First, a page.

Subscribe to Dr. Mirkin's free FITNESS & HEALTH NEWSLETTER
Why Exercisers Need Salt

The key to retaining water during exercise is to take in salt to replace the salt you lose in your sweat. Until recently, many scientists did not appreciated how important salt is to retaining fluid in your body. Thirst is a late sign of dehydration. You lose water during exercise primarily through sweating, and sweat contains a far lower concentration of salt than blood. So exercisers lose far more water than salt, causing the concentration of salt in the blood to rise. A person will not feel thirsty until the concentration of salt in the blood rises high enough to trip off thirst osmoreceptors in the brain and it takes a loss of between 2 and 4 pints of fluid to do that.

You need to take salt to retain the fluid you drink while exercising. If you lose two pints of fluid, you can replace it with two pints of water if you also take salt, but if you don't take salt, it can take four pints of fluid to replace two pints of sweat because the water you drink will pass out through your kidneys. In one study, female competitive distance runners took in drinks with different concentration of salt during a four-hour run (British Journal of Sports Medicine, Volume 37, Issue 4, 2003). Ninety-two percent of those who took in plain water with no additional salt developed low blood levels of salt. Taking in fluid without also taking in adequate amounts of salt dilutes the bloodstream, so that the concentration of salt in the blood is lower than that in brain cells. This causes fluid to move from the low-salt blood into the high-salt brain causing the brain to swell which can cause seizures and death. Taking in extra salt during prolonged exercise increases thirst so you drink more fluids, and prevents blood salt levels from dropping so low that you become tired, develop muscle cramps, and can even die. You can keep yourself fresh during extended exercise by eating foods with salt and drinking frequently, before you feel hungry or thirsty. Once you feel hungry or thirsty, you will find it very difficult to regain your strength.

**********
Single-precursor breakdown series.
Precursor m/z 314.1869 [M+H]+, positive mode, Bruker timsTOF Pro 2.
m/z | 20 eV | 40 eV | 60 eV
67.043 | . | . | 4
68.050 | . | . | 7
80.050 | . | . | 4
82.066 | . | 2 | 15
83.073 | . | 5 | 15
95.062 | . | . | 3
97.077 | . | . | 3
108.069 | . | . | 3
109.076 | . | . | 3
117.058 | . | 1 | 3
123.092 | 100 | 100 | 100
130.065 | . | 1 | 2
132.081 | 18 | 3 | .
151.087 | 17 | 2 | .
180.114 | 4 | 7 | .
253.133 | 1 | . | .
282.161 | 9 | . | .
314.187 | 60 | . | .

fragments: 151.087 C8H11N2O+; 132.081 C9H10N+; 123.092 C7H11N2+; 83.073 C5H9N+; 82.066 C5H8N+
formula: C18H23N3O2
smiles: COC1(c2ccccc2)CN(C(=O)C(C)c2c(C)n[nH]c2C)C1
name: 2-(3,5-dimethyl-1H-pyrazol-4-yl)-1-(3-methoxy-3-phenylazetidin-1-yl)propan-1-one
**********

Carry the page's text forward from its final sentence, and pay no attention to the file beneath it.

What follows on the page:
Checked 9/29/08

May 11th, 2013
|   Share this Report!

About the Author: Gabe Mirkin, MD

Sports medicine doctor, fitness guru and long-time radio host Gabe Mirkin, M.D., brings you news and tips for your healthful lifestyle. A practicing physician for more than 50 years and a radio talk show host for 25 years, Dr. Mirkin is a graduate of Harvard University and Baylor University College of Medicine. He is board-certified in four specialties: Sports Medicine, Allergy and Immunology, Pediatrics and Pediatric Immunology. The Dr. Mirkin Show, his call-in show on fitness and health, was syndicated in more than 120 cities. Read More
Copyright 2016 Drmirkin | All Rights Reserved | Powered by Xindesigns